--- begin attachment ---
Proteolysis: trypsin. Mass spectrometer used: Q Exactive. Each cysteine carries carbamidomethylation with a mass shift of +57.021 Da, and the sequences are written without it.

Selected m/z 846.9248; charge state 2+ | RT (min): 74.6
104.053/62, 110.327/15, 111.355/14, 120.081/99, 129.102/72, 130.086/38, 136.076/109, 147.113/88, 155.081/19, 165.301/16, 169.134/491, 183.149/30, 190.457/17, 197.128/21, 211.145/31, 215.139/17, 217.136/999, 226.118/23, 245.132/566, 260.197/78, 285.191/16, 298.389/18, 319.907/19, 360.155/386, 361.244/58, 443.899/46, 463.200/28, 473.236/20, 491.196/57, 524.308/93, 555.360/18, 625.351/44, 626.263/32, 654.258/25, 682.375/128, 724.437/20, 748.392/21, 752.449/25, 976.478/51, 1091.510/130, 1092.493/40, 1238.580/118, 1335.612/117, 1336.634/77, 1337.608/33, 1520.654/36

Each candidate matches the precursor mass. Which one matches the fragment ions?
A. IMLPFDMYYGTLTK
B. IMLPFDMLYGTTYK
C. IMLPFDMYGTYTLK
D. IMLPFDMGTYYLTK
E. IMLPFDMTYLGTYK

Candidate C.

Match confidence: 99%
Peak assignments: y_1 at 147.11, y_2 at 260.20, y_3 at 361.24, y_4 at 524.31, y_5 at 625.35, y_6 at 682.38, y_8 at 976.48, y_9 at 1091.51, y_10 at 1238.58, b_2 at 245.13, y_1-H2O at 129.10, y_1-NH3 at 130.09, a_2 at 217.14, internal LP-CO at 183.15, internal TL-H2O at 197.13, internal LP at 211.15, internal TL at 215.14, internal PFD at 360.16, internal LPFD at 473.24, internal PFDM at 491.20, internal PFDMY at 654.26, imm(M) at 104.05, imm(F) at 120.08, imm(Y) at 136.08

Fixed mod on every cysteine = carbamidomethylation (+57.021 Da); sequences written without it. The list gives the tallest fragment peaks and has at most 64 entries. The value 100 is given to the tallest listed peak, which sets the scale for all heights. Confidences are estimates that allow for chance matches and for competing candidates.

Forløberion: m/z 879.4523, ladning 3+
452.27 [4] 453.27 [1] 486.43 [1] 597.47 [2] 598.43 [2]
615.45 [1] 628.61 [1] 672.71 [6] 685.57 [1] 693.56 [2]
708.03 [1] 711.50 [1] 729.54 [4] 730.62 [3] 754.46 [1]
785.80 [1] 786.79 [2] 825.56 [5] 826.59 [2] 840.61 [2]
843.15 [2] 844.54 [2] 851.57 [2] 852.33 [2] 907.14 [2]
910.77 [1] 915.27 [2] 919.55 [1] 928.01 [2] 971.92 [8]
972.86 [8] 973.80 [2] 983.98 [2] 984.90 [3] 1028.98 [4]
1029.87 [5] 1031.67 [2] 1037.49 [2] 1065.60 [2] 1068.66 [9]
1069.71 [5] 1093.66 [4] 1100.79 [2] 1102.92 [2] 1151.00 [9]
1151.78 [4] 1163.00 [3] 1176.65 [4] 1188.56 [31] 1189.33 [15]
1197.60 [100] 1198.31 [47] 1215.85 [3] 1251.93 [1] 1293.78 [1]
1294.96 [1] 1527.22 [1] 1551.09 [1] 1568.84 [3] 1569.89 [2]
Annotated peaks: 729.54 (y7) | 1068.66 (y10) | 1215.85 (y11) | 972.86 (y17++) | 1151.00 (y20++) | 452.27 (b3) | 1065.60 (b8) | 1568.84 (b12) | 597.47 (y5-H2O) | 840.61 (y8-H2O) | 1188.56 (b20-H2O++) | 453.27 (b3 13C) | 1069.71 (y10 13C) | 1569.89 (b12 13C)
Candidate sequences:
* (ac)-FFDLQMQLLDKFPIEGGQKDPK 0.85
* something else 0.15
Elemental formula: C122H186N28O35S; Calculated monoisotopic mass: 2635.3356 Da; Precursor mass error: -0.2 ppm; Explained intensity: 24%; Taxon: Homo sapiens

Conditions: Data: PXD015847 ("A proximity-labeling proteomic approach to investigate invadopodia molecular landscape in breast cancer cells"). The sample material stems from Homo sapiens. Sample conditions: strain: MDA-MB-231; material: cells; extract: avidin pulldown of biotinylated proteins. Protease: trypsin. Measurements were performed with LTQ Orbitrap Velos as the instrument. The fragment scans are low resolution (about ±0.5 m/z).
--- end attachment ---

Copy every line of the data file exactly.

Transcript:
Proteolysis: trypsin. Mass spectrometer used: Q Exactive. Each cysteine carries carbamidomethylation with a mass shift of +57.021 Da, and the sequences are written without it.

Selected m/z 846.9248; charge state 2+ | RT (min): 74.6
104.053/62, 110.327/15, 111.355/14, 120.081/99, 129.102/72, 130.086/38, 136.076/109, 147.113/88, 155.081/19, 165.301/16, 169.134/491, 183.149/30, 190.457/17, 197.128/21, 211.145/31, 215.139/17, 217.136/999, 226.118/23, 245.132/566, 260.197/78, 285.191/16, 298.389/18, 319.907/19, 360.155/386, 361.244/58, 443.899/46, 463.200/28, 473.236/20, 491.196/57, 524.308/93, 555.360/18, 625.351/44, 626.263/32, 654.258/25, 682.375/128, 724.437/20, 748.392/21, 752.449/25, 976.478/51, 1091.510/130, 1092.493/40, 1238.580/118, 1335.612/117, 1336.634/77, 1337.608/33, 1520.654/36

Each candidate matches the precursor mass. Which one matches the fragment ions?
A. IMLPFDMYYGTLTK
B. IMLPFDMLYGTTYK
C. IMLPFDMYGTYTLK
D. IMLPFDMGTYYLTK
E. IMLPFDMTYLGTYK

Candidate C.

Match confidence: 99%
Peak assignments: y_1 at 147.11, y_2 at 260.20, y_3 at 361.24, y_4 at 524.31, y_5 at 625.35, y_6 at 682.38, y_8 at 976.48, y_9 at 1091.51, y_10 at 1238.58, b_2 at 245.13, y_1-H2O at 129.10, y_1-NH3 at 130.09, a_2 at 217.14, internal LP-CO at 183.15, internal TL-H2O at 197.13, internal LP at 211.15, internal TL at 215.14, internal PFD at 360.16, internal LPFD at 473.24, internal PFDM at 491.20, internal PFDMY at 654.26, imm(M) at 104.05, imm(F) at 120.08, imm(Y) at 136.08

Fixed mod on every cysteine = carbamidomethylation (+57.021 Da); sequences written without it. The list gives the tallest fragment peaks and has at most 64 entries. The value 100 is given to the tallest listed peak, which sets the scale for all heights. Confidences are estimates that allow for chance matches and for competing candidates.

Forløberion: m/z 879.4523, ladning 3+
452.27 [4] 453.27 [1] 486.43 [1] 597.47 [2] 598.43 [2]
615.45 [1] 628.61 [1] 672.71 [6] 685.57 [1] 693.56 [2]
708.03 [1] 711.50 [1] 729.54 [4] 730.62 [3] 754.46 [1]
785.80 [1] 786.79 [2] 825.56 [5] 826.59 [2] 840.61 [2]
843.15 [2] 844.54 [2] 851.57 [2] 852.33 [2] 907.14 [2]
910.77 [1] 915.27 [2] 919.55 [1] 928.01 [2] 971.92 [8]
972.86 [8] 973.80 [2] 983.98 [2] 984.90 [3] 1028.98 [4]
1029.87 [5] 1031.67 [2] 1037.49 [2] 1065.60 [2] 1068.66 [9]
1069.71 [5] 1093.66 [4] 1100.79 [2] 1102.92 [2] 1151.00 [9]
1151.78 [4] 1163.00 [3] 1176.65 [4] 1188.56 [31] 1189.33 [15]
1197.60 [100] 1198.31 [47] 1215.85 [3] 1251.93 [1] 1293.78 [1]
1294.96 [1] 1527.22 [1] 1551.09 [1] 1568.84 [3] 1569.89 [2]
Annotated peaks: 729.54 (y7) | 1068.66 (y10) | 1215.85 (y11) | 972.86 (y17++) | 1151.00 (y20++) | 452.27 (b3) | 1065.60 (b8) | 1568.84 (b12) | 597.47 (y5-H2O) | 840.61 (y8-H2O) | 1188.56 (b20-H2O++) | 453.27 (b3 13C) | 1069.71 (y10 13C) | 1569.89 (b12 13C)
Candidate sequences:
* (ac)-FFDLQMQLLDKFPIEGGQKDPK 0.85
* something else 0.15
Elemental formula: C122H186N28O35S; Calculated monoisotopic mass: 2635.3356 Da; Precursor mass error: -0.2 ppm; Explained intensity: 24%; Taxon: Homo sapiens

Conditions: Data: PXD015847 ("A proximity-labeling proteomic approach to investigate invadopodia molecular landscape in breast cancer cells"). The sample material stems from Homo sapiens. Sample conditions: strain: MDA-MB-231; material: cells; extract: avidin pulldown of biotinylated proteins. Protease: trypsin. Measurements were performed with LTQ Orbitrap Velos as the instrument. The fragment scans are low resolution (about ±0.5 m/z).